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Cut out the (estrogen) middleman: Risky therapy for aging brain may be avoidable by focusing instead on hormone's target

Date:
December 14, 2009
Source:
University of Southern California
Summary:
Estrogen has a dual role in brain as a hormone and, indirectly, as a neurotransmitter, according to a new study which suggests a strategy for replacing hormone therapy.

Estrogen seems to act like a middleman in its positive effect on the brain, raising the possibility that future drugs may bypass the carcinogenic hormone altogether while reaping its benefits.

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A split-personality chemical, estrogen is thought to protect neural circuits and boost learning and memory, while at the same time increasing cancer risk when taken in high doses.

In a study published online today in the Proceedings of the National Academy of Sciences (PNAS), neuroscientists at USC and the Western University of Health Sciences show that estrogen sometimes acts through another chemical.

Their experiments on mice verified that the hormone stimulates parts of the brain dedicated to learning and memory.

"We show very clearly that it does activate the same machinery that is activated during learning and memory," said Michel Baudry, professor of neurobiology at the USC College of Letters, Arts and Sciences.

But the researchers also found that estrogen acts through calpain, a protein considered crucial to learning and memory since a seminal paper in 1984 by Baudry and Gary Lynch of the University of California, Irvine on the biochemistry of memory.

Baudry is senior co-author on the PNAS study, which implies that the hormonal description of estrogen needs revisiting.

Estrogen acting through calpain does not work as a slowly diffusing hormone, Baudry said, but as a neurotransmitter with a more powerful and nearly immediate effect on the brain.

He compared estrogen to adrenalin, a substance that acts like a hormone in most of the body but as a neurotransmitter in the brain.

"It's not a hormonal effect. It's a synaptic modulator. It completely changes the way we look at estrogen in the brain," Baudry said.

That change may lead to better drugs against Alzheimer's and other neurodegenerative diseases, according to USC graduate student and lead author Sohila Zadran.

"Estrogen is critically involved in learning and memory," she said, and the PNAS study shows that its effects "critically involve calpain."

In the future, drug developers may choose to target calpain directly, possibly avoiding the risks associated with hormone therapy.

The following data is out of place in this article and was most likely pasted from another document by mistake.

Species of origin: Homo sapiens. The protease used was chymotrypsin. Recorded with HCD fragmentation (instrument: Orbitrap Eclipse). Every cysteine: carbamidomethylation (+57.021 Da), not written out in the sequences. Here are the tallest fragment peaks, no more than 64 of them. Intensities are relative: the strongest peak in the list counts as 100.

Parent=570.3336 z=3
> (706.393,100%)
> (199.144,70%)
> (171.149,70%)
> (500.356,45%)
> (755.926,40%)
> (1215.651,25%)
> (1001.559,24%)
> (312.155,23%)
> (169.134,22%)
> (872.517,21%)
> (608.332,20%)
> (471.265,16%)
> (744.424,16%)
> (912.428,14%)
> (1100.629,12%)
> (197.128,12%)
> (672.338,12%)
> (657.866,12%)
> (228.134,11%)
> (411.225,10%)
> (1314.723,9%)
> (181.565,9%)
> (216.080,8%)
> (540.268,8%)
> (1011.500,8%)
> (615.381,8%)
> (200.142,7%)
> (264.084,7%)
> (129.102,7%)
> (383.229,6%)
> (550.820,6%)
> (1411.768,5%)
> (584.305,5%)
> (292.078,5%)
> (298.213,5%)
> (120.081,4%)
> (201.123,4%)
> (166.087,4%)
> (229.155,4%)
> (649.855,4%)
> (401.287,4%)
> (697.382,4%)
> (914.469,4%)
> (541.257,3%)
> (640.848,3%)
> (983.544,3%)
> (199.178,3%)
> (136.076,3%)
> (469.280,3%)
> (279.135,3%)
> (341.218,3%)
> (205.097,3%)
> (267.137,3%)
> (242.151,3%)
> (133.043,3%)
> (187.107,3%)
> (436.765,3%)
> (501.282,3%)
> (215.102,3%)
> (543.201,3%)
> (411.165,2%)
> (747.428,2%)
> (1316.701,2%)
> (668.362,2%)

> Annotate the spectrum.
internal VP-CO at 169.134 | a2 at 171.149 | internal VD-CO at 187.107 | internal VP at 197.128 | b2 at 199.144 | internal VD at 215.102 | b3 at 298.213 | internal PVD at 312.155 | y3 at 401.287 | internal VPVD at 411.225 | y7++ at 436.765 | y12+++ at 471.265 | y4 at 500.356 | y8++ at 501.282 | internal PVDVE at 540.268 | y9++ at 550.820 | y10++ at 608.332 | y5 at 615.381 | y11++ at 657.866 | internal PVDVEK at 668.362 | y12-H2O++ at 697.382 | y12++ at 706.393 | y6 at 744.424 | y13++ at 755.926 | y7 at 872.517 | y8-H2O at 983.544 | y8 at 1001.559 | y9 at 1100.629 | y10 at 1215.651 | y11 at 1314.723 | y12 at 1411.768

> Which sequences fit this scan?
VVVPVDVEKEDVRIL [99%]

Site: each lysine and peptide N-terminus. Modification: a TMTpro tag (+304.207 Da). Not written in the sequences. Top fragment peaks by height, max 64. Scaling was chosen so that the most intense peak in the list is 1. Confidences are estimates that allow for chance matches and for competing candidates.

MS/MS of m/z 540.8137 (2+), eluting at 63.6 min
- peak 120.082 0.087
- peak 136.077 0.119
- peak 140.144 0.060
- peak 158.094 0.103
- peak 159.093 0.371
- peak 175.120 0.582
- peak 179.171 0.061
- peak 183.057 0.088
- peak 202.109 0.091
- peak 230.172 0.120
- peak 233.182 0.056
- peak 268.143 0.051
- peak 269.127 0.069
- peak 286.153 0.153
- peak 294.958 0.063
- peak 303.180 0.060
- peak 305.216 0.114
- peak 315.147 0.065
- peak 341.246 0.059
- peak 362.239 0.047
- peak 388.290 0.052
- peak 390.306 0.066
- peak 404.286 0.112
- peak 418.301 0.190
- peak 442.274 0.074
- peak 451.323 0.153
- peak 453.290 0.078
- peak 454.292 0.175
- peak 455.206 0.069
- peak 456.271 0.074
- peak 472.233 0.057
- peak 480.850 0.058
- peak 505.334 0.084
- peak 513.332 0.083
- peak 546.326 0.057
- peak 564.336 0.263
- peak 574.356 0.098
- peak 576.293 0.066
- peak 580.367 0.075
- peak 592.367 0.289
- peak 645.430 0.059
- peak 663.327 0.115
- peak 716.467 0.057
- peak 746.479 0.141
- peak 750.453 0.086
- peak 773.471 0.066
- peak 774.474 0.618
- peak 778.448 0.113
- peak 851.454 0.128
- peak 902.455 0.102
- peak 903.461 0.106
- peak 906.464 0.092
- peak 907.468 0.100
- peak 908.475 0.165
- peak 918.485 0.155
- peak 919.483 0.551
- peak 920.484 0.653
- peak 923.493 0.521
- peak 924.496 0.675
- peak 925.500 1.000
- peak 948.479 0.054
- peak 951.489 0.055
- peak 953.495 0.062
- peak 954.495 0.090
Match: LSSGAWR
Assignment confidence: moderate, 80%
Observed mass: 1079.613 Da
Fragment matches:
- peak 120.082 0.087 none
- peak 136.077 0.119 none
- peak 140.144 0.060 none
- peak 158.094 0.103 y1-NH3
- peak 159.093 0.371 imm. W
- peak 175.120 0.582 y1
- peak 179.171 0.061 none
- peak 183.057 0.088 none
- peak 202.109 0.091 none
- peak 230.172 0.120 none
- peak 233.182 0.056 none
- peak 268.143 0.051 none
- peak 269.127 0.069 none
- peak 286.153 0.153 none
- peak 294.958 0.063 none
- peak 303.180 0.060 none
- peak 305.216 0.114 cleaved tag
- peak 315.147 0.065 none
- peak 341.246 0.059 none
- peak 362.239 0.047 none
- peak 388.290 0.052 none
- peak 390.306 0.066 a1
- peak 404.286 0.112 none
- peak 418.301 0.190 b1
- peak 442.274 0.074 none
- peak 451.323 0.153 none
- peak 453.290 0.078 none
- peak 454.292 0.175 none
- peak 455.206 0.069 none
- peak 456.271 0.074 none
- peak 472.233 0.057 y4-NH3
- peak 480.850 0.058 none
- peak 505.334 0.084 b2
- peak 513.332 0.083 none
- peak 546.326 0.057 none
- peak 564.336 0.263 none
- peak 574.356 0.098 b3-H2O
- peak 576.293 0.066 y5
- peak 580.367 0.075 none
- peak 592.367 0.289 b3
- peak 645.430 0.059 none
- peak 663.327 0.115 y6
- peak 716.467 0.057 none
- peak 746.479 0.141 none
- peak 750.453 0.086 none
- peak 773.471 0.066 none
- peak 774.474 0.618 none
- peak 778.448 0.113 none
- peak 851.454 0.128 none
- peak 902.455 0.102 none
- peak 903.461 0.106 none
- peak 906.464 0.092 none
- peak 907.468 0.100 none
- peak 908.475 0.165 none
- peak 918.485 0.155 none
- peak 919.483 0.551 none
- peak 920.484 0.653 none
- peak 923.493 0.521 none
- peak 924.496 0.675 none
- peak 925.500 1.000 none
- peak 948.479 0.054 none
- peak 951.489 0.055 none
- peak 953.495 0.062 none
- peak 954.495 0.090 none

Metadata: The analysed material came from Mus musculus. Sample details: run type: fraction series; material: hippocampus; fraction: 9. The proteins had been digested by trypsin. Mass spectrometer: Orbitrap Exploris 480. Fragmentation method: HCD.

Such a strategy would not have been possible if Baudry's group had not clarified estrogen's mechanism of action.

"If you don't understand the mechanism, it really makes it difficult to go after a problem," Zadran said.

In addition to Zadran and Baudry, the research team consisted of senior co-author Richard Thompson, Keck Professor of Psychology at USC College; USC graduate students Homera Zadran, Young Kim and Michael Foy; and postdoctoral fellow Qingyu Qin and professor Xiaoning Bi of the Western University of Health Sciences.

Funding for this research came from the National Institute of Aging and the National Institute of Neurological Disorders and Stroke.


Story Source:

The above story is based on materials provided by University of Southern California. Note: Materials may be edited for content and length.


Cite This Page:

University of Southern California. "Cut out the (estrogen) middleman: Risky therapy for aging brain may be avoidable by focusing instead on hormone's target." ScienceDaily. ScienceDaily, 14 December 2009. <www.sciencedaily.com/releases/2009/12/091208132728.htm>.
University of Southern California. (2009, December 14). Cut out the (estrogen) middleman: Risky therapy for aging brain may be avoidable by focusing instead on hormone's target. ScienceDaily. Retrieved October 24, 2014 from www.sciencedaily.com/releases/2009/12/091208132728.htm
University of Southern California. "Cut out the (estrogen) middleman: Risky therapy for aging brain may be avoidable by focusing instead on hormone's target." ScienceDaily. www.sciencedaily.com/releases/2009/12/091208132728.htm (accessed October 24, 2014).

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